Spotted Joe-pye weed attracts dozens of species of butterflies, including tiger swallowtails, monarchs, skippers, and azures. This late-summer bloomer is a charmer with its purplish, fluffy flowers and tall, purple-spotted stem. Flat-topped clusters 3-5” wide composed of hundreds of pinkish-purple flower heads bloom from July to September. Tends to be found in sunny and moist locations, such as wet prairies, marshes, sandy wetlands, and swampy thickets. Well-suited for rain gardens, near downspouts, or in wetter areas with rich soil.
Grows 3-6’ tall with a spread of 3-4’.
Prefers full to partial sun.
Best sited in rich, moist soils. Tolerant of water-logged conditions.
Lance-shaped green leaves are up to 7” long. Stems are sturdy and green or purple with purple spots.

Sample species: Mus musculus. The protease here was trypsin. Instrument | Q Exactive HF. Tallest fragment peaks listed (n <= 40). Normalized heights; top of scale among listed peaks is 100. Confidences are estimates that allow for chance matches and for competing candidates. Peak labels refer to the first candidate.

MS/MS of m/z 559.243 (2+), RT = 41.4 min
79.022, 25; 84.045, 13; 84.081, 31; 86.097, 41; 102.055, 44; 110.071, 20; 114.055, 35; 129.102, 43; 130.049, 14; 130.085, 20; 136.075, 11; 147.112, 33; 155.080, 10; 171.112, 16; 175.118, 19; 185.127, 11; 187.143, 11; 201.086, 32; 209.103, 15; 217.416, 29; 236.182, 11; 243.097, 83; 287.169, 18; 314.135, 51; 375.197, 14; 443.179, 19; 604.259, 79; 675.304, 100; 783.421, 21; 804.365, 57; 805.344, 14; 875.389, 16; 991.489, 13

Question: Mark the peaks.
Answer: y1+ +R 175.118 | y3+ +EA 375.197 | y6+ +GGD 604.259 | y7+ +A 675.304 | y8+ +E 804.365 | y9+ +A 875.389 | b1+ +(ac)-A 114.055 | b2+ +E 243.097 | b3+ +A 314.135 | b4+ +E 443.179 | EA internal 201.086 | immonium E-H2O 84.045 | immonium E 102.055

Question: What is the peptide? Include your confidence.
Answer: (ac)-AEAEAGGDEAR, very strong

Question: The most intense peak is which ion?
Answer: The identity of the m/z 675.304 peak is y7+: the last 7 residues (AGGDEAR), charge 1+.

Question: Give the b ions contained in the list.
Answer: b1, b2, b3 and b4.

Spotted Joe-pye weed is a host plant for 32 species of Lepidoptera, including Joe-pye weed borer moth, boneset borer moth, and clymene moth. It is highly attractive to many pollinators, including honey bees, bumble bees, long-horned bees, cuckoo bees, leaf cutter bees, the threatened rusty patched bumble bee, bee flies, butterflies, skippers, and moths. Leaf beetles feed on the plant, and an uncommon aphid, Aphis vernoniae, sucks the plant’s juices. Swamp sparrows will often feed on the seeds. The foliage may be browsed upon by deer, rabbits, or livestock.
Medicinal and Edible Uses:
Parts of Joe-pye weeds were used by Native Americans as a relaxant and to induce sweating to treat typhus fever.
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